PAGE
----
Colin's Journal: A place for thoughts about politics, software, and daily life.
Many of the EU15 member states are struggling to come to terms with the possible accession of Turkey. Even supporters of Turkish membership, such as France, seem intent on making it difficult.
The European Commission’s new stance that negotiations with candidate countries will be suspended if those countries fail to meet membership criteria is to be welcomed. The 100% success rate of countries negotiating membership during the recent expansion could easily be interpreted as meaning that there is little chance of rejection. By explaining the consequences of failing to meet membership criteria the commission increases the impetus for countries to reform. Hopefully this new approach will be applied as equally to Turkey as it is to Romania, Bulgaria and Croatia.
The new enlargement commissioner, Olli Rehn, is reported as wanting to introduce a permanent mechanism to limit the free flow of workers from Turkey to other EU states. This is a badly thought out proposal that has been rightly shot down by Turkey. A permanent mechanism to limit movement between Turkey and the rest of the EU would distort the single market and devalue membership of the EU significantly.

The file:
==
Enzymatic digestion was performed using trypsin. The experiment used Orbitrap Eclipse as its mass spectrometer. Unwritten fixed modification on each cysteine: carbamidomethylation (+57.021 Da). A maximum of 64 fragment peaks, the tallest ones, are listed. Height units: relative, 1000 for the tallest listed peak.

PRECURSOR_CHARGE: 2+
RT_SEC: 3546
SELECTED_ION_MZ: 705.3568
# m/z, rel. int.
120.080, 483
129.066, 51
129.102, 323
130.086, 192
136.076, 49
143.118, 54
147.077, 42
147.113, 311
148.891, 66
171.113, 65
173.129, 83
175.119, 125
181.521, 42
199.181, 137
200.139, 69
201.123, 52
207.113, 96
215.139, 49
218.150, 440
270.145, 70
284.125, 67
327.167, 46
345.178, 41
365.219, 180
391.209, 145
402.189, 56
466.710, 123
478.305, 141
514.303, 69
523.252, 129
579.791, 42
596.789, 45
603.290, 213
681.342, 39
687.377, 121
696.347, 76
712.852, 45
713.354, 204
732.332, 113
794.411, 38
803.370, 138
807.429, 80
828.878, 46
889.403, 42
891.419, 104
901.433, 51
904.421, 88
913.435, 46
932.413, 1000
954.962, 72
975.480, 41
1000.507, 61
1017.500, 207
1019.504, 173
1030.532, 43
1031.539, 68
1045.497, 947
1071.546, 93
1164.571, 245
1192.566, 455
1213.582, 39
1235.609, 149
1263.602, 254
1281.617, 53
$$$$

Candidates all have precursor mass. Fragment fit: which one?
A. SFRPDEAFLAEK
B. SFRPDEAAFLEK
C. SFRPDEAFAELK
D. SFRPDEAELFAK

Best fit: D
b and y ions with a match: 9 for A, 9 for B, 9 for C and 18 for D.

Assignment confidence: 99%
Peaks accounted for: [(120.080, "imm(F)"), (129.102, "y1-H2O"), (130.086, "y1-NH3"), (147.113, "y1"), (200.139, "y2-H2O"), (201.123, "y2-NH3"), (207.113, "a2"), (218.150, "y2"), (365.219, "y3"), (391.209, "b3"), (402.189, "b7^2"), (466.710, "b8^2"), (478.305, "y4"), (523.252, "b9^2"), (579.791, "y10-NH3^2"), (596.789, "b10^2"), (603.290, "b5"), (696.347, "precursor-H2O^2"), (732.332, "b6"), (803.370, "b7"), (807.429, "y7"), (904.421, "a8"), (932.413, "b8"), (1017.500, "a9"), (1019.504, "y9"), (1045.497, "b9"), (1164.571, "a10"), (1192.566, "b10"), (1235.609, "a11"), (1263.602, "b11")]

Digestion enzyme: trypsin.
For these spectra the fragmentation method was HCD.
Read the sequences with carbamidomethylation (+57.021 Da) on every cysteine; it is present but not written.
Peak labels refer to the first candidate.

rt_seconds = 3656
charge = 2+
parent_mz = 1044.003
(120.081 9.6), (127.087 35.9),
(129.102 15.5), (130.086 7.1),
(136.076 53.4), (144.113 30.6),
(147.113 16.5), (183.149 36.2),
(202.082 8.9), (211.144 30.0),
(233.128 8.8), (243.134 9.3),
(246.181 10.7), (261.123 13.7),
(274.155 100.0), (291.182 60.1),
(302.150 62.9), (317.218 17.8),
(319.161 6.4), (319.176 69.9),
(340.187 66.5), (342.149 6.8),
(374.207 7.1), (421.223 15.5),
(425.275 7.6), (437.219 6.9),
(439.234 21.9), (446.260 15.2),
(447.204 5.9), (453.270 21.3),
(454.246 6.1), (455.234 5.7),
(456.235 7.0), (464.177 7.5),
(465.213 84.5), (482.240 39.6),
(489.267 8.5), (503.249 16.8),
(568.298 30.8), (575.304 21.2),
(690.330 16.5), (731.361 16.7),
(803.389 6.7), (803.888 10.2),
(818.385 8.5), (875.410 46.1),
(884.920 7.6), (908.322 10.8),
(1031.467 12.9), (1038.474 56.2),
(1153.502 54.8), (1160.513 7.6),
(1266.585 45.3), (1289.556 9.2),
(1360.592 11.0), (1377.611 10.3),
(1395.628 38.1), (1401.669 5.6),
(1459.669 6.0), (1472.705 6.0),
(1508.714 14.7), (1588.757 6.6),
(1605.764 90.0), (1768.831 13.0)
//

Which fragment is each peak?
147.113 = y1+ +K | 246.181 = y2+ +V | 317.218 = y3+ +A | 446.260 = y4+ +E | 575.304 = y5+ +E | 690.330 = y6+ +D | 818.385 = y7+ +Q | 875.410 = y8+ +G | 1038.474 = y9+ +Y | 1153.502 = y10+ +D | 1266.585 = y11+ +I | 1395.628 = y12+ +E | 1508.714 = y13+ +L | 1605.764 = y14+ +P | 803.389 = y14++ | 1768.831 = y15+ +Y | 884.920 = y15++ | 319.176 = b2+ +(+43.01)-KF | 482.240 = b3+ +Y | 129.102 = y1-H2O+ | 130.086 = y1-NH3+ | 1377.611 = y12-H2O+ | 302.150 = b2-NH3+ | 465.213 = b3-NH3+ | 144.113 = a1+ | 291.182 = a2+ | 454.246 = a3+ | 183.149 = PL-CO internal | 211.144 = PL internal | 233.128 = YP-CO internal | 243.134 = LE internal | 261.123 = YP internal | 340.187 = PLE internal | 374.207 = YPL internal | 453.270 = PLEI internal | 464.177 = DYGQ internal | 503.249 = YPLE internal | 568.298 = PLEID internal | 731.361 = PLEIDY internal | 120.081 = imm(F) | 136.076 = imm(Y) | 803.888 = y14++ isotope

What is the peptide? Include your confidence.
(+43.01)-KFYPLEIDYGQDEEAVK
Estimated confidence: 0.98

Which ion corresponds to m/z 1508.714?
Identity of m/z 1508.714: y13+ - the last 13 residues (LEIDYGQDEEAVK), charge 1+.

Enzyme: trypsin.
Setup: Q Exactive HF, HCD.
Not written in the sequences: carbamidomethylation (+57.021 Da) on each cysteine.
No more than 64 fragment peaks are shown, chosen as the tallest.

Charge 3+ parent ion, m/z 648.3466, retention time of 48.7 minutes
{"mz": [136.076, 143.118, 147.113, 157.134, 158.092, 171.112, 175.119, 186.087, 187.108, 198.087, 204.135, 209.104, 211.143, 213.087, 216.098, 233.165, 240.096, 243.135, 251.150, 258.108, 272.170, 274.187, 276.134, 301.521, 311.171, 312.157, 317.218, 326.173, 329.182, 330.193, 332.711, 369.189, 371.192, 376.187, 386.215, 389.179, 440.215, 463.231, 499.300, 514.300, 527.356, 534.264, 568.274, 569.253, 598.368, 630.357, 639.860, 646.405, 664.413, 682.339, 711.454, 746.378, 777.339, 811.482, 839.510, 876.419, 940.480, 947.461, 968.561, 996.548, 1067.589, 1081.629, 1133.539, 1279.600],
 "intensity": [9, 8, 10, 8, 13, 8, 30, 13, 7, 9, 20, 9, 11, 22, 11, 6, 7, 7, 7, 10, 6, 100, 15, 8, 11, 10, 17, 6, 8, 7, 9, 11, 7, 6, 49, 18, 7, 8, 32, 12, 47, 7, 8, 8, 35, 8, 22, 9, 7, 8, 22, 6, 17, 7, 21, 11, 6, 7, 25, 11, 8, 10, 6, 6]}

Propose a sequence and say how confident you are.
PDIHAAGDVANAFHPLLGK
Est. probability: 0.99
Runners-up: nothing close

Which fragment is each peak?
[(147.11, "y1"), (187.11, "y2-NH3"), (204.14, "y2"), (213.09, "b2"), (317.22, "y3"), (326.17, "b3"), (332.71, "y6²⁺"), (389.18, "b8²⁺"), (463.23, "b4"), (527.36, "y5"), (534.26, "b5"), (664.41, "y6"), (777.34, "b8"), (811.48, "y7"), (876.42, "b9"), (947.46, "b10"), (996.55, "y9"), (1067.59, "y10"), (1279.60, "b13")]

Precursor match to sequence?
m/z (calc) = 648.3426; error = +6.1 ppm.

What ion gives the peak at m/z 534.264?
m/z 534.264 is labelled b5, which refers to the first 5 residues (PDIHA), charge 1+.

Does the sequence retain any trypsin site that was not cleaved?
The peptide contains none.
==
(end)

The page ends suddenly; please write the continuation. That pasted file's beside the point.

Being an EU citizen grants you the right to move freely between member states. If countries gained the right to limit immigration from other member states it would damage the single market. Currently British citizens can be sure that their rights will be respected when buying a house or starting a business in France. If member states can arbitrarily restrict immigration then that certainty is removed, and people are far less likely to make investments abroad.
(The picture is of a rusty trawler docked at Lunenburg)
Email: colin at owlfish.com